.

Visiting Scholars 2009/10

 

Professor David Nunan (University of Hong Kong) visited LSS from May 17th-20th 2010. 

Professor Nunan is perhaps the best known figure in the field of Teaching English to Speakers of Other Languages in the world today. While here, he took part in two main events.  The first was a public seminar entitled ‘Technology Support for Language Learning’. The second event was a workshop for LSS MA/MSc students and was entitled ‘Approaches to Qualitative Research’.

Professor Nunan also led a professional development workshop for teachers of English in the Centre for English Language and Communication at Aston (CELCA) on the role of global English and met with LSS colleagues on a one-to-one basis to discuss their research with them.


Professor Jacques Bres (Universite de Montpellier 3) visited LSS during June 2010 

Professor Jacques Bres is one of the leading scholars in French linguistics. His work in two areas, verbal tenses and dialogism, has been influential both in his immediate academic environment as the CNRS Praxiling group director, and through extensive publications that combine intellectual depth with an extremely engaging style. 

He visited Aston in June 2010 and delivered a public lecture titled ‘L’ironie, un cocktail dialogique?’ on 9th June, attended by LSS staff and students. His visit also encouraged further research collaboration. 


Professor Robert A. Leonard (Hofstra University) visited LSS from 28th June-3rd July 2010

Robert A. Leonard, Professor of Linguistics and Head of the Forensic Linguistics Project at Hofstra University, visited Aston University between 28 June and 3 July 2010. Organised by the Centre for Forensic Linguistics, his visit was as fruitful as it was intensive.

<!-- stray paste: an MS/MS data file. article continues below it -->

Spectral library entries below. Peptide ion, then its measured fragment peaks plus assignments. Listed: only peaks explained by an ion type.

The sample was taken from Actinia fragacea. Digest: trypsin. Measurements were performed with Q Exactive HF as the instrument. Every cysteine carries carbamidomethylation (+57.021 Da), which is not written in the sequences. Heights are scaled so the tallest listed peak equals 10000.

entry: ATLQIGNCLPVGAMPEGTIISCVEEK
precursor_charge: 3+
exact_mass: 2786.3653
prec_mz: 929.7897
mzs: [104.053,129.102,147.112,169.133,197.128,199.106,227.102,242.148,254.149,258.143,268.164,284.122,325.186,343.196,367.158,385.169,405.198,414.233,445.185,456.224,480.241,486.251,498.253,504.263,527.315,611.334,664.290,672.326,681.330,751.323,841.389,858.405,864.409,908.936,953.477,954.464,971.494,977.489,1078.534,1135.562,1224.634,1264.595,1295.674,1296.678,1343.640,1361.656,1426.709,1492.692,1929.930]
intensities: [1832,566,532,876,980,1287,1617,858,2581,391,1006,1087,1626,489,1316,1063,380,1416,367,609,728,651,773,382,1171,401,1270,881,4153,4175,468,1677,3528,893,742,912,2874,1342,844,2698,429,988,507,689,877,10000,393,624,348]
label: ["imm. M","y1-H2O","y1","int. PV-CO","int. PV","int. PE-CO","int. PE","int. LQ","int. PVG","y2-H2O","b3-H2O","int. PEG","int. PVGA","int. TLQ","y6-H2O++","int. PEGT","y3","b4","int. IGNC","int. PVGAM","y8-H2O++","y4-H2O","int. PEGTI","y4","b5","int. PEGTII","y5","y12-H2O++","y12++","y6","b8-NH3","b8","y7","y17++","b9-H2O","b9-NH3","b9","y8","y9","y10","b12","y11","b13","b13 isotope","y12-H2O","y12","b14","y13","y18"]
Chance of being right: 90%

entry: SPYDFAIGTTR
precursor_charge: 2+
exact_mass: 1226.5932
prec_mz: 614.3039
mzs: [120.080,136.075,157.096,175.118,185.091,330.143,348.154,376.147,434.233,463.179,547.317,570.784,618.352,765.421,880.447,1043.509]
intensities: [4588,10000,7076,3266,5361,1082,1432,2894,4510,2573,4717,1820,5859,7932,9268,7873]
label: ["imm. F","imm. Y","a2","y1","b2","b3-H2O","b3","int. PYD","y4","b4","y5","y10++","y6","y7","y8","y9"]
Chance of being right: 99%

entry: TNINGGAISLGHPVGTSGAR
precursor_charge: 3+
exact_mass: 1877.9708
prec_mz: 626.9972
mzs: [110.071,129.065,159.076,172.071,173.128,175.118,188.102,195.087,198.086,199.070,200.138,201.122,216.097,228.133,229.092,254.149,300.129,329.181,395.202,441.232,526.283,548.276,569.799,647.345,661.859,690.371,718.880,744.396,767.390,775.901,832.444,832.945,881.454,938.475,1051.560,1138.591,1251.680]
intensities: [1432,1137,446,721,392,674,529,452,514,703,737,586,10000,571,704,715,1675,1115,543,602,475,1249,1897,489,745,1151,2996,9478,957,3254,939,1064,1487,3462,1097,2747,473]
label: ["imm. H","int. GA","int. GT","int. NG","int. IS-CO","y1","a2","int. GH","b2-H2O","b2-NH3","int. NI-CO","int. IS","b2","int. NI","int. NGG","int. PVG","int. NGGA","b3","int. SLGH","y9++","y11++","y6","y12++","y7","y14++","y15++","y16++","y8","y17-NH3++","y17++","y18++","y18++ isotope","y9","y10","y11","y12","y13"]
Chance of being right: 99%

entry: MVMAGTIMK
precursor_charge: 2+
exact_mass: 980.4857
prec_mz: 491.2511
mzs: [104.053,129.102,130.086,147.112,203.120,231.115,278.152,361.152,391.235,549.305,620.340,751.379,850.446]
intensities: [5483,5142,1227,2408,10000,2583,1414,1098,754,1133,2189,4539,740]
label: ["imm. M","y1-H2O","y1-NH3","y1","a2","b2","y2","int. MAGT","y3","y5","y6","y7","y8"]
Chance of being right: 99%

Prof. Leonard gave three talks to the participants of the Summer School in Forensic Linguistic Analysis. He spoke about ‘Testifying as an expert on meaning’, ‘Sociolinguistic profiling in investigative contexts’ and ‘Coerced confessions’. Throughout the week he also had individual consultations with the participants of the School.


Professor Stephan Elspaß (University of Augsburg, Germany) visited LSS from 11th-14th May 2010

Professor Stephan Elspaß is Chair of German Language Studies at the German Department of the University of Augsburg. His research interests include language variation, dialectology, sociolinguistics, language politics and the history of New High German. He is the author of Phraseologie in der politischen Rede (‘Phraseology in political speech’, Opladen: Westdeutscher Verlag, 1998) and Sprachgeschichte von unten (‘Language history from below’, Tübingen: Niemeyer, 2005). During his stay at Aston he gave a public lecture on German language history from below which was attended by staff and students from LSS.

Together with Robert Möller, Professor Elspaß developed and publishes the online-atlas Atlas zur deutschen Alltagssprache (AdA)"On-line atlas of everyday language in the German-speaking countries".www.uni-augsburg.de/alltagssprache

In this context he offered a workshop for research students on online surveys for linguistic purposes during his visit at Aston. 


Professor Janet Holmes (Victoria University, New Zealand) visited LSS from June 1st – 5th 2010